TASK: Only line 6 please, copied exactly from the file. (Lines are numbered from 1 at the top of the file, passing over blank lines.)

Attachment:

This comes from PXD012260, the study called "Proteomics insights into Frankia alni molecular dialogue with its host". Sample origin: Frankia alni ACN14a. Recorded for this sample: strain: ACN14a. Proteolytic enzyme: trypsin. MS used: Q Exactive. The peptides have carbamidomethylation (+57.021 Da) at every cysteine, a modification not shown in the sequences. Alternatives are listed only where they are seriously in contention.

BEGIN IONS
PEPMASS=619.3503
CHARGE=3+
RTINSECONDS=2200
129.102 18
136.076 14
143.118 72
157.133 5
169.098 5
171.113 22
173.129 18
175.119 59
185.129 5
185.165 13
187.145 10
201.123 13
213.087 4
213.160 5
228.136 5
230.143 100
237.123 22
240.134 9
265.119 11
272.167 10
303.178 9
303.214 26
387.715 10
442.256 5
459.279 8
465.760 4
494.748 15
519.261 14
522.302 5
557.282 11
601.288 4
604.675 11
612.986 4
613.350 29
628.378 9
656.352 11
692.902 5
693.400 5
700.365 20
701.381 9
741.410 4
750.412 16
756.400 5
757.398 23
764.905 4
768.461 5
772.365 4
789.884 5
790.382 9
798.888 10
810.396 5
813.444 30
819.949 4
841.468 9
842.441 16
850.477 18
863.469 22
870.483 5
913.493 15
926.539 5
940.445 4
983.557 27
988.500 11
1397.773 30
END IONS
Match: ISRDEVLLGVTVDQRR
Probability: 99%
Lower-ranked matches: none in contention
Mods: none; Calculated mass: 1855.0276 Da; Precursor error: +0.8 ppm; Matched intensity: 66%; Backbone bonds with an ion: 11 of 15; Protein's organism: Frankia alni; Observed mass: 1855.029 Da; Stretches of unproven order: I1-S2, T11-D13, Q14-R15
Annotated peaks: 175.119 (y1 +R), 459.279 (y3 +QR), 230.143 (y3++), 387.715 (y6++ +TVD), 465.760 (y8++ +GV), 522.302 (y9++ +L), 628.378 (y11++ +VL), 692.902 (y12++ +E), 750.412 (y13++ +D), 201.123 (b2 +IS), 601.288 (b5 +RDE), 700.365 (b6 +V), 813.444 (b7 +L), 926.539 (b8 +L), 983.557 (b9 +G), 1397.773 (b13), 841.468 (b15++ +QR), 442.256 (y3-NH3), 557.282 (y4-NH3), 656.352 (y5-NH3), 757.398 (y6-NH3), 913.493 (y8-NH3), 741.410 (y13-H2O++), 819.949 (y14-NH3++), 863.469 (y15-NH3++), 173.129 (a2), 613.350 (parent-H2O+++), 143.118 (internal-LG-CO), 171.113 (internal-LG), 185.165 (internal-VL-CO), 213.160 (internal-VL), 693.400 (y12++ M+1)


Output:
129.102 18